|Download killexams.com NCIDQ-CID dumps pdf and setup NCIDQ-CID vce exam simulator. All you have to spend 10 to 20 hours on memorizing NCIDQ-CID real exam questoins that we provide and practice exam with our vce exam simulator and you are ready to take test. Thousands of people took advantage of our NCIDQ-CID braindumps.|
NCIDQ Certified Interior Designer
American Disability Act requires certain standards are made for those that are
sight impaired when using an elevator. Which of the following are some of those
A. The keypad has color contrasted from elevator cab, flooring finish change at
entrance, lighting contrast in cab to designate floors.
B. A sign on both door jams on every floor and in raised Braille and raised letters,
emergency intercom identified by Braille and raised letters.
C. Voice activation for each floor, textured surface for each floor button.
D. A Elevator service person available on request to aid those sight impaired.
A sign on both door jams on every floor and in raised Braille and raised letters,
emergency intercom identified by Braille and raised letters.
For people interested in architecture or design for the disabled and using the
ANSI standards, it is helpful to understand the difference between accessibility
and adaptability. Which description best describes Adaptability in the ANSI
A. The placement of building elements and structure to allow a disabled person to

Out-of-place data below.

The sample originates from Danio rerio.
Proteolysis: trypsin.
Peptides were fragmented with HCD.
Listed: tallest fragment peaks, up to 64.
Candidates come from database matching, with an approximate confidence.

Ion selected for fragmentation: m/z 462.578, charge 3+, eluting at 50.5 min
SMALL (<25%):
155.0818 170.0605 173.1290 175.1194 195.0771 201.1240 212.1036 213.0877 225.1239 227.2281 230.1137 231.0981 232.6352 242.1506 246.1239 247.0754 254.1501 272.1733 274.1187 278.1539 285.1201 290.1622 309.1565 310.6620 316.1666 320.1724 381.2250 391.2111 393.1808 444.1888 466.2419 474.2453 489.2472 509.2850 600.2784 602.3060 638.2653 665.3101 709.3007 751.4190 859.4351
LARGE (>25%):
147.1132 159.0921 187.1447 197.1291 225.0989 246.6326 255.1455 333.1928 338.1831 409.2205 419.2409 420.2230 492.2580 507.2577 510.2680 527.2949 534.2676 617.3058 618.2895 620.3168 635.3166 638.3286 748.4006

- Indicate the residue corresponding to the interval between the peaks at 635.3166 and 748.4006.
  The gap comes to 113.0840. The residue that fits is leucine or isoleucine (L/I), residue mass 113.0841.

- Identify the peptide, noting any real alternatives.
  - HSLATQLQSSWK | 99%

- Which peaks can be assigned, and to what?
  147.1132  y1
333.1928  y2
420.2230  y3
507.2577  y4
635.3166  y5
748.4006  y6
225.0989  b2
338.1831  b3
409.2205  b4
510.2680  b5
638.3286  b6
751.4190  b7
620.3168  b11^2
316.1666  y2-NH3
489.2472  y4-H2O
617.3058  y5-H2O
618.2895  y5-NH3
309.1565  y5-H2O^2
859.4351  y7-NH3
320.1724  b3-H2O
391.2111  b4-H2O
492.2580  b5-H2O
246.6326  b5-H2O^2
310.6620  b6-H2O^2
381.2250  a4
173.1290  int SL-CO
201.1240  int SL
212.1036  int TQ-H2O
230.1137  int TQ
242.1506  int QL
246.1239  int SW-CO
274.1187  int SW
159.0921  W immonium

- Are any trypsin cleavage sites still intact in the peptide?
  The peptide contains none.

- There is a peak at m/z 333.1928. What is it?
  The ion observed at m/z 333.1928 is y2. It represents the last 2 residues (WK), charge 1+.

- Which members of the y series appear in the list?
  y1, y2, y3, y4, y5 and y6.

adapt to their environment.
B. The building, site, facility or portion thereof that can be approached, entered by
physically disabled people.
C. Flexibility of certain building elements, such as kitchen counters, sinks and
grab bars to be modified to accommodate the needs of people with different types
or degrees of disability
D. Variability in respect to, or under the influence of, external conditions;
susceptibility of a space whereby it becomes suited to or fitted for its conditions
for a disabled person.
The floor level to the bank is 1 foot above the ground. How long does the
wheelchair ramp need to be?
A. 8 feet
B. 12 feet
C. 16 feet
D. 20 feet
The floor level to the bank is 1 foot above the ground. How long does the
wheelchair ramp need to be 12 feet.
The ________ serves as a temporary haven from the effects of a fire or other
B. Area of Refuge
C. Locked fireproof Room
D. Safe Room
The area of refuge serves as a temporary haven from the effects of a fire or other
The number of exits required for a building is dependent on the size of the
building, the use of the building and the number of occupants. The minimum
number is of exists that every building must have for each floor is?
The minimum number is of exists that every building must have for each floor is
A hospital wants to know if a fabric retains bacteria or not so they can prevent a
fabric that may make people susceptible to more germs. What is the agency that
performs that test?
A. Furniture Manufactures Association
B. American Society of Interior Designers
C. American Association of Textile Chemists and Colorist
D. American Chemist Society
American Association of Textile Chemists and Colorist
A restaurant wants to have a buffet line but their space is not very large. What is
the minimum clear space required for the aisle and yet allow for accessibility?
A. 36 inches
B. 42 inches
C. 54 inches
D. 60 inches
The minimum clear space required for the aisle and yet allow for accessibility is